Correspondence concerning this article should be ad- dressed to Sarah L. Hastings, Department of Psychology, Radford University, P.O. Box 6946, Radford, VA 24142. E-mail: slhasting@radford.edu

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Journal of Rural Mental Health © 2013 American Psychological Association 2013, Vol. 37, No. 1, 37– 49 1935-942X/13/$12.00 DOI: 10.1037/rmh0000002

37

mental health professionals in rural areas (Gold- smith, Wagenfeld, Manderscheid, & Stiles, 1997; Health Resources and Services Adminis- tration, 2005). For example, in the United States, half of counties with populations be- tween 2,500 and 20,000 lack a master’s-level or doctoral-level social worker or psychologist (Holzer, Goldsmith, & Ciarlo, 2000). The ma- jority of Mental Health Professional Shortage Areas, identified by the U.S. government as areas critically in need of mental health practi- tioners, are, in fact, rural (U.S. Department of Health and Human Services, 2005).

A shortage of mental health professionals translates into having fewer peers with whom to consult on difficult cases and fewer referral options. Isolated clinicians may lack the profes- sional and emotional support professional col- leagues provide, and the costs can be signifi- cant. For example, in a study examining burnout among clinicians practicing in rural Kansas, Kee, Johnson, and Hunt (2002) found that 65% of participants reported at least mod- erate levels of burnout. The authors concluded that rural clinicians who lack colleagues with whom to share interests and concerns, and who experience a deficiency of mutually nurturing relationships, were at higher risk for emotional exhaustion. The authors concluded, “Lack of sufficient guidance, reassurance of worth, social integration, and attachment were associated with the rural mental health counselors at high risk for burnout” (p. 10).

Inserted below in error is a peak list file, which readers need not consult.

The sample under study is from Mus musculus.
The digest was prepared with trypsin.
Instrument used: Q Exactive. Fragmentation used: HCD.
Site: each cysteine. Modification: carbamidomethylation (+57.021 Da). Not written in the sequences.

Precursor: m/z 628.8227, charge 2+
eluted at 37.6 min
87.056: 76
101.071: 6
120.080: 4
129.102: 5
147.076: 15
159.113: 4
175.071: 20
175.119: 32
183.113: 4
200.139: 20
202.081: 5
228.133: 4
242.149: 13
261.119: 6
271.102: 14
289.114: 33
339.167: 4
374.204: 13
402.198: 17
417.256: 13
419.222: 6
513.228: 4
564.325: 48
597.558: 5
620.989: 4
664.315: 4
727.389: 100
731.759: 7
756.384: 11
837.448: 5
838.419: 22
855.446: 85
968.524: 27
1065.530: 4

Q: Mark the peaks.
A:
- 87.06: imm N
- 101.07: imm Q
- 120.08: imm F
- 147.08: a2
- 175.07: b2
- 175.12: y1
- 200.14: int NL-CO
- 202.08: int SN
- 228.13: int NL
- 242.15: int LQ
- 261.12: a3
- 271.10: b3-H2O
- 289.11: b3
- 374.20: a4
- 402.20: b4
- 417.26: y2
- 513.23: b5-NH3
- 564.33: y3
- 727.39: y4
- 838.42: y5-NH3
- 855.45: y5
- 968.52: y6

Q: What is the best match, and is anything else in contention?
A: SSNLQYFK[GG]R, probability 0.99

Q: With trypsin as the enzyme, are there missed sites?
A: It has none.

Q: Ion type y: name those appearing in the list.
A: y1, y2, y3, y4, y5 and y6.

Job dissatisfaction and burnout threaten to prompt rural clinicians to leave the area, at a time when one of the most critical issues rural mental health care must face is recruiting and retaining personnel to provide much-needed services (Jameson & Blank, 2007). Professional isolation and lack of support from members of their own discipline are concerns for rural prac- titioners (Battye & McTaggart, 2003). Helbok (2003) noted, “Although psychologists may ob- tain phone supervision, it does not replace the day-to-day learning and growing through daily interactions with peers” (p. 378).

Social support may be difficult to find outside the work place as well. Rural community values may make it difficult for a psychologist to be accepted. Stigma regarding mental health prac- tice (Hoyt, Conger, Valde, & Weihs, 1997) and suspicion of outsiders are not uncommonly re- counted facets of rural social life. Rural com-